SADDLE TREES ...which is the best type?
Does a modern, composite synthetic saddle tree really make much difference to the overall performance of the saddle and comfort of the rider, or is just cheaper to produce, thus increasing saddle manufacturers' profits ?...
History : Saddle trees are the basic framework around which all 'horse riding' saddles are constructed, and were designed with contours to suit the back of the average horse, with a comfortable seat to suit the style and shape of the rider. The Romans in the 1stCentury BC were one of the first civilisations to use a basic wooden frame-based saddle, and wooden saddle trees are still prominent in many brands, especially in English and French-made saddles, using different shapes of tree to suit the different disciplines of horseriding. Many saddle manufacturers seem happy to keep using the traditonal laminated beechwood with steel reinforcing plates fitted to the arch, and spring steel strips placed longditudionally to give flex and comfort in the seat, as the horse and rider move. The original British design of this type of saddle tree was registered with a British Standard number in 1985, and BS6635 is still existence, with a few alterations. The registration of an item as important as a saddle tree is very essential, so as to protect the buyer from saddles made on sub-standard trees, which are not adequately safe for the horse and rider.
The use of synthetic materials for the manufacture of saddle trees is now prolific, and even brands who still use traditional wooden trees in their older long-established models offer new, extra ranges of their saddles with a synthetic tree.
Now we will look at the types saddle trees currently used in 'english saddles':-
# Traditional wood and steel saddle trees are still commonly used by many top saddle brands, particularly in high quality saddles in all disciplines, and are still commonly used in top French made 'custom saddles'. Normally they are made made by hand, constructed with laminated beechwood, with treatments to ensure ultimate strength and longevity, plus steel plate reinforcements in the arch. The solid metal stirrup bars are then fixed firmly to the tree, normally with strong, heated rivets. Also, 'spring trees' will normally be strengthened over and under the arch of the saddle, and lengthways, with spring steel strips fitted to allow a certain amount of flexibility for the movement of the horse and the rider.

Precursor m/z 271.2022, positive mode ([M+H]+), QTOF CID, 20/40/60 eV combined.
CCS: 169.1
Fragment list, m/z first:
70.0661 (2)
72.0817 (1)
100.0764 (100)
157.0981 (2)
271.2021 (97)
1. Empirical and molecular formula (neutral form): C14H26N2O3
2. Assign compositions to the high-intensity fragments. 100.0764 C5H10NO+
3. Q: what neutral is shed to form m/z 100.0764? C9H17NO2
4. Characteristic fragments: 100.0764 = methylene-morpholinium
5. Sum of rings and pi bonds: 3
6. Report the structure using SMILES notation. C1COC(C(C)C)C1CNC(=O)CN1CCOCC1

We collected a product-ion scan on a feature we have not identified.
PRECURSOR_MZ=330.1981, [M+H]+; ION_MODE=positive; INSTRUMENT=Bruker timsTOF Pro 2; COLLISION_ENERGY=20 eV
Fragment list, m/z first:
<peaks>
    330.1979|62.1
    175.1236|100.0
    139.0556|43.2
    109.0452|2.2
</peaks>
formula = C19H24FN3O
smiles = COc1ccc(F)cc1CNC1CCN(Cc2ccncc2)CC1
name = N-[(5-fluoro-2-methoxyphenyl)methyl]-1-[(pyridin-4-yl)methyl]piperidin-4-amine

Many top brands, for example Albion Saddlemakers, Euroriding, Adam Ellis Saddles, Ideal Saddles, Amerigo, Bliss of London, Black Country, Cardanel and Harry Dabbs all still mainly use this type of traditional saddletree in their saddles. Some saddlemakers, such as Albion, manufacture their own trees, and they have also developed a traditional type tree which can be altered in width safely, by slightly adjusting the width of the arch... this must be done only by a registered Albion saddler/saddlefitter. Now their ever-popular SLK dressage saddle range now can be ordered with this unique "Adjusta-Tree" technology, thus making an Albion saddle even more desirable saddles for the serious dressage rider. Albion also have their Platinum range of saddles, which all have a traditional wooden tree, but with a unique interchangeable 'head and panel' system which allows part of the tree and panel to be exchanged with different width modules.
However, one of the disadvantages of the traditional wood and steel type of saddletree is that generally they can be heavier, when compared to the modern synthetic trees. German Saddlemakers Passier have for some years used 2 types of tree in their saddle ranges, the best known being their PS wooden tree which has steel and leather used in the structure of the tree, plus bamboo strips giving flexibility to the seat. The PS tree can be altered in width if needed.The other tree some Passier saddles have is synthetic but has very strong alloy gullet plates, which can be altered in width to enable a fit for different horses. This alterations should be made by a qualified Passier saddlefitter, although it is quite an easy operation, and can be repeated many times if different horses are to be fitted. Both of Passier's types of saddle tree have short gullet plates, which gives more freedom to the horse's shoulder movement.
# Synthetic saddle trees are now probably the most commonly used type, being generally light in weight and probably now the strongest type of saddletree. The latest trees having been developed and improved massively over recent years due to the creation of incredibly strong synthetic composites, often with carbon-fibre added to give virtual unbreakability on stress areas. Some saddlemakers provide an 'unbreakable' warranty for this type of tree, although certain conditions do apply. Most of the best synthetic saddle trees are adjustable for width (usually by a heating and bending process) which is a great 'selling point' for riders looking to purchase a top quality saddle with optimum versatility. The main benefit is that the saddle can altered in width for a horse which has changed back and wither shape, possibly because of fitness, sickness or just ageing, and also with the advantage that the saddle may be used on a different horse. However, this type of gullet adjustment system can only alter the fit at the withers, as the back of the tree cannot be widened to match the extra width of the front arch. and if the new horse is a broad backed breed it may not result in a wide enough gullet and panel width at the rear.